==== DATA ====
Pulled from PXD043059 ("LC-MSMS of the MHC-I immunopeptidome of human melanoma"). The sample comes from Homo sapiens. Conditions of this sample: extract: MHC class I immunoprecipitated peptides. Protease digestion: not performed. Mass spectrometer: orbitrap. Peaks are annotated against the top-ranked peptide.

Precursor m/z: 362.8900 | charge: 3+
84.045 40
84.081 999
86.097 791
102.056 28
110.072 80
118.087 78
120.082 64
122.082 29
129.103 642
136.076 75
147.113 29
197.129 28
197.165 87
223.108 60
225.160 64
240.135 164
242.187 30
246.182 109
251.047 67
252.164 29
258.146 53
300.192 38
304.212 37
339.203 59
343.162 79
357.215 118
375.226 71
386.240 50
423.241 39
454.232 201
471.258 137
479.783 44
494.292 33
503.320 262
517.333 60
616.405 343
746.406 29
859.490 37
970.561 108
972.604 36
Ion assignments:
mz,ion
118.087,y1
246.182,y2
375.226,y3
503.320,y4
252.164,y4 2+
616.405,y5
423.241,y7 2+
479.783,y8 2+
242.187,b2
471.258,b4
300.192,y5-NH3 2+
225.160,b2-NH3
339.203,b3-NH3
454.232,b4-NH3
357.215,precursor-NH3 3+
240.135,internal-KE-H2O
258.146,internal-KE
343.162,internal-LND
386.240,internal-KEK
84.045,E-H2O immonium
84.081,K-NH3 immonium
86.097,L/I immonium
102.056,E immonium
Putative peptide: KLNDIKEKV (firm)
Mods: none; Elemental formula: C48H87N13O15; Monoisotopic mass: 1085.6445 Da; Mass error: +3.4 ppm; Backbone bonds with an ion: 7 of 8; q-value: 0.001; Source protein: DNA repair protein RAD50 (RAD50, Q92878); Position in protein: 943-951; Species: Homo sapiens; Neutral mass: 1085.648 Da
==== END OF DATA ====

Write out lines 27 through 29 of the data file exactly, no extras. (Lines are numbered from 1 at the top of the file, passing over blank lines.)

343.162 79
357.215 118
375.226 71